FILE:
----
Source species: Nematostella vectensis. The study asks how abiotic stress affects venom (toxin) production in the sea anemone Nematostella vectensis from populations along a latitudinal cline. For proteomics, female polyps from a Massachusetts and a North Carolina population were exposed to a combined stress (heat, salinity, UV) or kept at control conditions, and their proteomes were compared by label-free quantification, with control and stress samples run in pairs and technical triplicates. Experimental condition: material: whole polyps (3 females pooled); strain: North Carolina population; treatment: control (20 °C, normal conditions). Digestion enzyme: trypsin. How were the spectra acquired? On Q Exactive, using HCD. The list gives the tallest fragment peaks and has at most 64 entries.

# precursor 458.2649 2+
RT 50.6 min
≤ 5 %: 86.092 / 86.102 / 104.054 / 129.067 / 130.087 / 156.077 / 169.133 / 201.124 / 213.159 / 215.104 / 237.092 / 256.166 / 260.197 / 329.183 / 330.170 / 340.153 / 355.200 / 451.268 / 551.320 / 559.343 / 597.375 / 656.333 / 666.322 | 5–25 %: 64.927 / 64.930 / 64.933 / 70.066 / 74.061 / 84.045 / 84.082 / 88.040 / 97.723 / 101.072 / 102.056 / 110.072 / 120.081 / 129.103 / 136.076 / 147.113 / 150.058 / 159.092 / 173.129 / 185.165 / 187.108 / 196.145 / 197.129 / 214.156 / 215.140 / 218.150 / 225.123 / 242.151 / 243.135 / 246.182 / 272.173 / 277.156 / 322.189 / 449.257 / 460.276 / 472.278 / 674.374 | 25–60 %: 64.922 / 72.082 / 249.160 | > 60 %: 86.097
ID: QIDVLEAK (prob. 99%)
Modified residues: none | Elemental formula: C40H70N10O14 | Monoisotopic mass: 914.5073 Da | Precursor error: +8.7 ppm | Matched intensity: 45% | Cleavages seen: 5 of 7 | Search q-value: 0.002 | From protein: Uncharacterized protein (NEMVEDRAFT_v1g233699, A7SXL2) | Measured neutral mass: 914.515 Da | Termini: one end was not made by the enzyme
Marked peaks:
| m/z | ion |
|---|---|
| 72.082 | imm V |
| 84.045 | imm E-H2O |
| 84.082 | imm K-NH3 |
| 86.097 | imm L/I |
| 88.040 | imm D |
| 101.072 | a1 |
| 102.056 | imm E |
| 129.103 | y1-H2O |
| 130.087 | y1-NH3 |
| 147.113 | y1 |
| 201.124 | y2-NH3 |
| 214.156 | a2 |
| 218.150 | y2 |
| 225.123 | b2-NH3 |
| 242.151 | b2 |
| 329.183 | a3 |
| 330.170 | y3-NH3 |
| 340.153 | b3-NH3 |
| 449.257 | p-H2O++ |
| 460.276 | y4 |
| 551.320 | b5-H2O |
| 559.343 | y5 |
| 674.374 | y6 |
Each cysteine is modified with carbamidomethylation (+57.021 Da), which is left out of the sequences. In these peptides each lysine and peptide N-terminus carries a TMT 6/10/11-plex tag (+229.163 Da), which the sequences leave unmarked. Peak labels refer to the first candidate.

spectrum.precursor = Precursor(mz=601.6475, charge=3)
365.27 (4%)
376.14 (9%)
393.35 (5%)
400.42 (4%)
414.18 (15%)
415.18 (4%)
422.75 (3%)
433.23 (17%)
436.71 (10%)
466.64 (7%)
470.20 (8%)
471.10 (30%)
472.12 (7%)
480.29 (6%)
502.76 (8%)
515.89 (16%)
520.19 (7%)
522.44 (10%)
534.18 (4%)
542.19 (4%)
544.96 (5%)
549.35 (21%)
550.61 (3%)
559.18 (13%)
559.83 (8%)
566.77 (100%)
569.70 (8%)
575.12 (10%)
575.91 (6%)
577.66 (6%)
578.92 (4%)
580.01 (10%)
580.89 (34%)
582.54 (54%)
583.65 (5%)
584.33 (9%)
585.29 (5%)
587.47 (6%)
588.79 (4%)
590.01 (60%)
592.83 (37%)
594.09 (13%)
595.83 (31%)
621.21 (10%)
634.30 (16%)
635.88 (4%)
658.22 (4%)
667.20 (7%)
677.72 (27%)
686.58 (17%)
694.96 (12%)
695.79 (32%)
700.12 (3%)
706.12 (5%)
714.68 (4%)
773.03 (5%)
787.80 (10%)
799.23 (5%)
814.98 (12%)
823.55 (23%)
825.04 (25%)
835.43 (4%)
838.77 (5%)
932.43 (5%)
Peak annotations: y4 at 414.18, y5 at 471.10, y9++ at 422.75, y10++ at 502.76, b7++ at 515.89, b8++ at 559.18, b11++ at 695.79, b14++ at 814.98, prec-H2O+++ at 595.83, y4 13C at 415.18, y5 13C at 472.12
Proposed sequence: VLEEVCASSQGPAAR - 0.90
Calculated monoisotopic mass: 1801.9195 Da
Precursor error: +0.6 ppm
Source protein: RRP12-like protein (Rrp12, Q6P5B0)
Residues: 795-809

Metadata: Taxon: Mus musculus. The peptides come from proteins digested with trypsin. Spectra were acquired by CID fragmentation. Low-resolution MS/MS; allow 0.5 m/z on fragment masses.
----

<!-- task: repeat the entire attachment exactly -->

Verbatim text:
Source species: Nematostella vectensis. The study asks how abiotic stress affects venom (toxin) production in the sea anemone Nematostella vectensis from populations along a latitudinal cline. For proteomics, female polyps from a Massachusetts and a North Carolina population were exposed to a combined stress (heat, salinity, UV) or kept at control conditions, and their proteomes were compared by label-free quantification, with control and stress samples run in pairs and technical triplicates. Experimental condition: material: whole polyps (3 females pooled); strain: North Carolina population; treatment: control (20 °C, normal conditions). Digestion enzyme: trypsin. How were the spectra acquired? On Q Exactive, using HCD. The list gives the tallest fragment peaks and has at most 64 entries.

# precursor 458.2649 2+
RT 50.6 min
≤ 5 %: 86.092 / 86.102 / 104.054 / 129.067 / 130.087 / 156.077 / 169.133 / 201.124 / 213.159 / 215.104 / 237.092 / 256.166 / 260.197 / 329.183 / 330.170 / 340.153 / 355.200 / 451.268 / 551.320 / 559.343 / 597.375 / 656.333 / 666.322 | 5–25 %: 64.927 / 64.930 / 64.933 / 70.066 / 74.061 / 84.045 / 84.082 / 88.040 / 97.723 / 101.072 / 102.056 / 110.072 / 120.081 / 129.103 / 136.076 / 147.113 / 150.058 / 159.092 / 173.129 / 185.165 / 187.108 / 196.145 / 197.129 / 214.156 / 215.140 / 218.150 / 225.123 / 242.151 / 243.135 / 246.182 / 272.173 / 277.156 / 322.189 / 449.257 / 460.276 / 472.278 / 674.374 | 25–60 %: 64.922 / 72.082 / 249.160 | > 60 %: 86.097
ID: QIDVLEAK (prob. 99%)
Modified residues: none | Elemental formula: C40H70N10O14 | Monoisotopic mass: 914.5073 Da | Precursor error: +8.7 ppm | Matched intensity: 45% | Cleavages seen: 5 of 7 | Search q-value: 0.002 | From protein: Uncharacterized protein (NEMVEDRAFT_v1g233699, A7SXL2) | Measured neutral mass: 914.515 Da | Termini: one end was not made by the enzyme
Marked peaks:
| m/z | ion |
|---|---|
| 72.082 | imm V |
| 84.045 | imm E-H2O |
| 84.082 | imm K-NH3 |
| 86.097 | imm L/I |
| 88.040 | imm D |
| 101.072 | a1 |
| 102.056 | imm E |
| 129.103 | y1-H2O |
| 130.087 | y1-NH3 |
| 147.113 | y1 |
| 201.124 | y2-NH3 |
| 214.156 | a2 |
| 218.150 | y2 |
| 225.123 | b2-NH3 |
| 242.151 | b2 |
| 329.183 | a3 |
| 330.170 | y3-NH3 |
| 340.153 | b3-NH3 |
| 449.257 | p-H2O++ |
| 460.276 | y4 |
| 551.320 | b5-H2O |
| 559.343 | y5 |
| 674.374 | y6 |
Each cysteine is modified with carbamidomethylation (+57.021 Da), which is left out of the sequences. In these peptides each lysine and peptide N-terminus carries a TMT 6/10/11-plex tag (+229.163 Da), which the sequences leave unmarked. Peak labels refer to the first candidate.

spectrum.precursor = Precursor(mz=601.6475, charge=3)
365.27 (4%)
376.14 (9%)
393.35 (5%)
400.42 (4%)
414.18 (15%)
415.18 (4%)
422.75 (3%)
433.23 (17%)
436.71 (10%)
466.64 (7%)
470.20 (8%)
471.10 (30%)
472.12 (7%)
480.29 (6%)
502.76 (8%)
515.89 (16%)
520.19 (7%)
522.44 (10%)
534.18 (4%)
542.19 (4%)
544.96 (5%)
549.35 (21%)
550.61 (3%)
559.18 (13%)
559.83 (8%)
566.77 (100%)
569.70 (8%)
575.12 (10%)
575.91 (6%)
577.66 (6%)
578.92 (4%)
580.01 (10%)
580.89 (34%)
582.54 (54%)
583.65 (5%)
584.33 (9%)
585.29 (5%)
587.47 (6%)
588.79 (4%)
590.01 (60%)
592.83 (37%)
594.09 (13%)
595.83 (31%)
621.21 (10%)
634.30 (16%)
635.88 (4%)
658.22 (4%)
667.20 (7%)
677.72 (27%)
686.58 (17%)
694.96 (12%)
695.79 (32%)
700.12 (3%)
706.12 (5%)
714.68 (4%)
773.03 (5%)
787.80 (10%)
799.23 (5%)
814.98 (12%)
823.55 (23%)
825.04 (25%)
835.43 (4%)
838.77 (5%)
932.43 (5%)
Peak annotations: y4 at 414.18, y5 at 471.10, y9++ at 422.75, y10++ at 502.76, b7++ at 515.89, b8++ at 559.18, b11++ at 695.79, b14++ at 814.98, prec-H2O+++ at 595.83, y4 13C at 415.18, y5 13C at 472.12
Proposed sequence: VLEEVCASSQGPAAR - 0.90
Calculated monoisotopic mass: 1801.9195 Da
Precursor error: +0.6 ppm
Source protein: RRP12-like protein (Rrp12, Q6P5B0)
Residues: 795-809

Metadata: Taxon: Mus musculus. The peptides come from proteins digested with trypsin. Spectra were acquired by CID fragmentation. Low-resolution MS/MS; allow 0.5 m/z on fragment masses.